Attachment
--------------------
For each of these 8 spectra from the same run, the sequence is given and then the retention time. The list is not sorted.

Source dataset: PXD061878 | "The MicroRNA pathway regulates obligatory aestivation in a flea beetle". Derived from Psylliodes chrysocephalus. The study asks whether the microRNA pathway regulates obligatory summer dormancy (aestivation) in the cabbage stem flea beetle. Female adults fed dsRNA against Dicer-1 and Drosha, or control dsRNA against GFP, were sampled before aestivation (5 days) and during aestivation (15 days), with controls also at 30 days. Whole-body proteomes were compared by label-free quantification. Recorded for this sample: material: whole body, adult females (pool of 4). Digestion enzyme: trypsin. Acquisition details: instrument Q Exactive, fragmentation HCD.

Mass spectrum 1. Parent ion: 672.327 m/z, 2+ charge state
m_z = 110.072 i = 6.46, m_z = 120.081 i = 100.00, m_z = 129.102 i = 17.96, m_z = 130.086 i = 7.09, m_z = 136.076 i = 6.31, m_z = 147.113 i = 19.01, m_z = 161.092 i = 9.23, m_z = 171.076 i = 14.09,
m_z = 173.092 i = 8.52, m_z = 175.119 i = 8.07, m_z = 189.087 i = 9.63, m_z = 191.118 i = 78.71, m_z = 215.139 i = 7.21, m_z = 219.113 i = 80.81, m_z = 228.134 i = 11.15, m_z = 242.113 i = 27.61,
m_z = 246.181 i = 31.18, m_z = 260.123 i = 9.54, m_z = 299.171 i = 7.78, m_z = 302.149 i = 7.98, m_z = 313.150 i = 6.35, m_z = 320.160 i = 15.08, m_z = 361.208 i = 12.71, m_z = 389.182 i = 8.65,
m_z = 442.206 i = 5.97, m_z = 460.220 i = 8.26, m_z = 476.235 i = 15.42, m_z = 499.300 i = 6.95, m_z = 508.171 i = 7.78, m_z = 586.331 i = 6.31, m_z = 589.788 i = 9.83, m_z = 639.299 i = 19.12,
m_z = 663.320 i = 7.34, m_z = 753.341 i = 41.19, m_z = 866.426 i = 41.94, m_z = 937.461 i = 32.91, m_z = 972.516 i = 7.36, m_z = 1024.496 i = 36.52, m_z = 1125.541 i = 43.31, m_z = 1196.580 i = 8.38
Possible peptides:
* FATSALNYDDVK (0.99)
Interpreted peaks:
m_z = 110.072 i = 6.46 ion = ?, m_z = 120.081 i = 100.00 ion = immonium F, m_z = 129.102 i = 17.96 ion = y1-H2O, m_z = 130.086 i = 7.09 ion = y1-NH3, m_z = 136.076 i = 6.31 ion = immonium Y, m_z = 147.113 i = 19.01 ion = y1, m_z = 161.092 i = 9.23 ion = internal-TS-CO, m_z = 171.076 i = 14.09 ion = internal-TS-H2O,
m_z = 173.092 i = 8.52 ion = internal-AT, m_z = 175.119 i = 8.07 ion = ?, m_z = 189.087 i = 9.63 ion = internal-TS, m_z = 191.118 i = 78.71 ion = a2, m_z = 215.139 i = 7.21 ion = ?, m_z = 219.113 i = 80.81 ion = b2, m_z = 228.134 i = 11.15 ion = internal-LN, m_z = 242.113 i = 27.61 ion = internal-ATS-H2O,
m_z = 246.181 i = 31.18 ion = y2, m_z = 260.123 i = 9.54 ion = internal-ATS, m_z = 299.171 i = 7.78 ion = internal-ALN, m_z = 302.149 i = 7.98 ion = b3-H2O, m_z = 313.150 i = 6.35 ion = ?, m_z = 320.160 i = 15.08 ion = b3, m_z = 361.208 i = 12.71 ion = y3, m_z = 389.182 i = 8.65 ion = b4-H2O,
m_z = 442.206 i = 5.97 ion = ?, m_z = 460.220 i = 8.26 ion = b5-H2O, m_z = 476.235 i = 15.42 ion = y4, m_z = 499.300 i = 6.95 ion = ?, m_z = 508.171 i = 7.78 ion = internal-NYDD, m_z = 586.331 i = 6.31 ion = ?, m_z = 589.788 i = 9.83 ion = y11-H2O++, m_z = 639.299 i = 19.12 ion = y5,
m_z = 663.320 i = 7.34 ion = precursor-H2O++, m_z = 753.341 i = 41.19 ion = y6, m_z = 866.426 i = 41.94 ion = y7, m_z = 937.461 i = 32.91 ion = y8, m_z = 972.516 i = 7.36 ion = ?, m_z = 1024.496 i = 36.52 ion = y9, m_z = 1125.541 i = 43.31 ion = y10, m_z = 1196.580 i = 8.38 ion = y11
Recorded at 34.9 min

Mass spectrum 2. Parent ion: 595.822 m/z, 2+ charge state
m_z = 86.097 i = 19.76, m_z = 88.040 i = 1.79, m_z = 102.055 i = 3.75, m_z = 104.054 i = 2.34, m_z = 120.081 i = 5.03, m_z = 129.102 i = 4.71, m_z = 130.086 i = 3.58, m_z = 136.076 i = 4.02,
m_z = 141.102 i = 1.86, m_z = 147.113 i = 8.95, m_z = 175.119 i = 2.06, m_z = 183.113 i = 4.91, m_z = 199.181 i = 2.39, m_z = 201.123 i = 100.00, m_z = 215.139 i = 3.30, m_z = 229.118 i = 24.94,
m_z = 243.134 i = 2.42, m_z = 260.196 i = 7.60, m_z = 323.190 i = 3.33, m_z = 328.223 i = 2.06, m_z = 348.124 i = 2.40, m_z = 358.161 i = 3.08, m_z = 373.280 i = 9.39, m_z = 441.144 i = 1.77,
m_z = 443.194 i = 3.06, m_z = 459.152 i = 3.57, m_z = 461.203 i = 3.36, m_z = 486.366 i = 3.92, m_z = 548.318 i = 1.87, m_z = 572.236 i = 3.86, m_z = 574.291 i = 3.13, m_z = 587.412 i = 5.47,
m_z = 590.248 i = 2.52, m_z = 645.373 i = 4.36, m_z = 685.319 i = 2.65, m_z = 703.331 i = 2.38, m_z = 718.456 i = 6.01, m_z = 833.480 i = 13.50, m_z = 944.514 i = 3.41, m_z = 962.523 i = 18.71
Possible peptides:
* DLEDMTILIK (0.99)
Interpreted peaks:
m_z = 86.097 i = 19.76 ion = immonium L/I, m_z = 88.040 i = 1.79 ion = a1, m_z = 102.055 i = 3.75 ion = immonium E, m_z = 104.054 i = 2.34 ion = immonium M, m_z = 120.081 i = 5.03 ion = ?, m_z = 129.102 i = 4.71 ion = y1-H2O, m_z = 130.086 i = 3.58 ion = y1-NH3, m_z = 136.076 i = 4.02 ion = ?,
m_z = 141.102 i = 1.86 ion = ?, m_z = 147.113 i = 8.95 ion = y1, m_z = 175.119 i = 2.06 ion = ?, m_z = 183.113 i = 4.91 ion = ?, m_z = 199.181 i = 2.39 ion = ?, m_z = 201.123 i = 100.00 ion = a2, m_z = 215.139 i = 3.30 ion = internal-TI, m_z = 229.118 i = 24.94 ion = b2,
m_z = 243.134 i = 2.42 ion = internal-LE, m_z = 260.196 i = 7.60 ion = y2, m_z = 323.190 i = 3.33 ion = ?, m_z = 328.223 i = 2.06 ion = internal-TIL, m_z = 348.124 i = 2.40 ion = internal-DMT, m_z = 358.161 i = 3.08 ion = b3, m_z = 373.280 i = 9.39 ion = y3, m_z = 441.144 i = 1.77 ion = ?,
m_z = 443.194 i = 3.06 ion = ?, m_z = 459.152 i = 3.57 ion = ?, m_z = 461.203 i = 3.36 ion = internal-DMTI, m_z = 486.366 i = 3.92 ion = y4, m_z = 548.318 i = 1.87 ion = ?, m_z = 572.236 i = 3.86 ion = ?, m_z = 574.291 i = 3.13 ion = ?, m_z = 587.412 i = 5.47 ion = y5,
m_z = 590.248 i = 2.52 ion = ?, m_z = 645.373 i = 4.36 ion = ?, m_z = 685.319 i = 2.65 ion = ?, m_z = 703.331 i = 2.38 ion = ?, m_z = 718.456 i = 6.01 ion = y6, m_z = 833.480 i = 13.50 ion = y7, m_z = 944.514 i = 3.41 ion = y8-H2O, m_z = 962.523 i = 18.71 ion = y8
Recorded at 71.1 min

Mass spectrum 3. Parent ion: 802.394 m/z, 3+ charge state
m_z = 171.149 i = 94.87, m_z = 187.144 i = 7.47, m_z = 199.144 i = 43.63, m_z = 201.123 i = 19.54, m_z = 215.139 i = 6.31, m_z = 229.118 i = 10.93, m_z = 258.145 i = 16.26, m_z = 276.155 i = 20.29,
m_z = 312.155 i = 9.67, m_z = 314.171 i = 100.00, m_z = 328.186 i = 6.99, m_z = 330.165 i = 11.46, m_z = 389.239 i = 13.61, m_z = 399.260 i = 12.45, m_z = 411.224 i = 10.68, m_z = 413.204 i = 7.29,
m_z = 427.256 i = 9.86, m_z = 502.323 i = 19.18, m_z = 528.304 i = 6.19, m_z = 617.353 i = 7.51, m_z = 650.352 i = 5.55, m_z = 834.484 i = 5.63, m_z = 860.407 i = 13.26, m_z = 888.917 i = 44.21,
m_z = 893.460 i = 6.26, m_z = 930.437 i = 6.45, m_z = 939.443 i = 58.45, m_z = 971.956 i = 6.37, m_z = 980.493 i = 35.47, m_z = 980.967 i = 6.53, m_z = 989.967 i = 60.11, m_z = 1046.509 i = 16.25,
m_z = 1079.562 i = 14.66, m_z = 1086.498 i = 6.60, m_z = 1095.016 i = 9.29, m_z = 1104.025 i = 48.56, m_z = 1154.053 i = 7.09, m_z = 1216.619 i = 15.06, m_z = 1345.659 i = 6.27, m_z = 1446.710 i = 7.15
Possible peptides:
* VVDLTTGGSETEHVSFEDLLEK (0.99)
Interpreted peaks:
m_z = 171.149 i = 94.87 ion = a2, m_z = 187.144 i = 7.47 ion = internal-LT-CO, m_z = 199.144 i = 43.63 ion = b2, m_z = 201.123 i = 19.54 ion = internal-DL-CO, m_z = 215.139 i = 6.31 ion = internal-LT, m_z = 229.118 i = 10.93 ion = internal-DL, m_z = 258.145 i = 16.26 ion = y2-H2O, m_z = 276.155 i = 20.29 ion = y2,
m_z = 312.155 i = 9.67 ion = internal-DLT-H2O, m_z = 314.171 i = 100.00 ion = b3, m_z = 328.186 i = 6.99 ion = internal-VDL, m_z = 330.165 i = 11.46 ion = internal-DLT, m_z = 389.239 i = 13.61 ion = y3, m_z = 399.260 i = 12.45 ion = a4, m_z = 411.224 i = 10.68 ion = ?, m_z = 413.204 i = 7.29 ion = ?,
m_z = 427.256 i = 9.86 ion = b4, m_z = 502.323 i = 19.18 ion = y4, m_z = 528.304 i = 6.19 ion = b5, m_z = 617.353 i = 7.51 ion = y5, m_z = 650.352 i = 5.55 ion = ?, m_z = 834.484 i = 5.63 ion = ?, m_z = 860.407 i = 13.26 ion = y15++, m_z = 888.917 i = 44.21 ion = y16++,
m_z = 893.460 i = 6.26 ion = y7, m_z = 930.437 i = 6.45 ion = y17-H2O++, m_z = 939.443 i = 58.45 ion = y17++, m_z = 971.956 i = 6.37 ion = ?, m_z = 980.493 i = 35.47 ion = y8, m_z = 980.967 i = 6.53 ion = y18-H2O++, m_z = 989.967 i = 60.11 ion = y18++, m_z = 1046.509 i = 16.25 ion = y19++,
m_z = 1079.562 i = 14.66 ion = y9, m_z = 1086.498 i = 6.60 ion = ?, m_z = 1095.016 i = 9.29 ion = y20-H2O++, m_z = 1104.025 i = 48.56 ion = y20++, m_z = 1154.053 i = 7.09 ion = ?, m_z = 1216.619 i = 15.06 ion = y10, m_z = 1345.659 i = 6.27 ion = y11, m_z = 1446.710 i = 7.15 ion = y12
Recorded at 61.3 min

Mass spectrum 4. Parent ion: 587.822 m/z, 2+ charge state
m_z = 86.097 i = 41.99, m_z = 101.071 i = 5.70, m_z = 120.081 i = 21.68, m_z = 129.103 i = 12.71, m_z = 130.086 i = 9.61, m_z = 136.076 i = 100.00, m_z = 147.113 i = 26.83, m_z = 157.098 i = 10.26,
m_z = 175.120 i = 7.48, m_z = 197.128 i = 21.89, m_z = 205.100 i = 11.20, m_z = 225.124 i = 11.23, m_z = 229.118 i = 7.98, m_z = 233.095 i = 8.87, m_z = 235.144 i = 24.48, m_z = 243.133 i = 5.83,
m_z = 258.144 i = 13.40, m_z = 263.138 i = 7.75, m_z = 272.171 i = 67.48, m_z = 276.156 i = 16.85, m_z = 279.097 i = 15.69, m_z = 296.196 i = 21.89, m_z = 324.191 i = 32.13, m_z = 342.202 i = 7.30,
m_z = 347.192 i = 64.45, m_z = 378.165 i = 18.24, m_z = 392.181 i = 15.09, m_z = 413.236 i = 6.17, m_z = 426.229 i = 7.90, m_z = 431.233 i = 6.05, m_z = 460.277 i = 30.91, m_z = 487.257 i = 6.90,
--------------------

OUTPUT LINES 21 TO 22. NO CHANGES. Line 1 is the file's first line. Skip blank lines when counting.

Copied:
m_z = 243.134 i = 2.42, m_z = 260.196 i = 7.60, m_z = 323.190 i = 3.33, m_z = 328.223 i = 2.06, m_z = 348.124 i = 2.40, m_z = 358.161 i = 3.08, m_z = 373.280 i = 9.39, m_z = 441.144 i = 1.77,
m_z = 443.194 i = 3.06, m_z = 459.152 i = 3.57, m_z = 461.203 i = 3.36, m_z = 486.366 i = 3.92, m_z = 548.318 i = 1.87, m_z = 572.236 i = 3.86, m_z = 574.291 i = 3.13, m_z = 587.412 i = 5.47,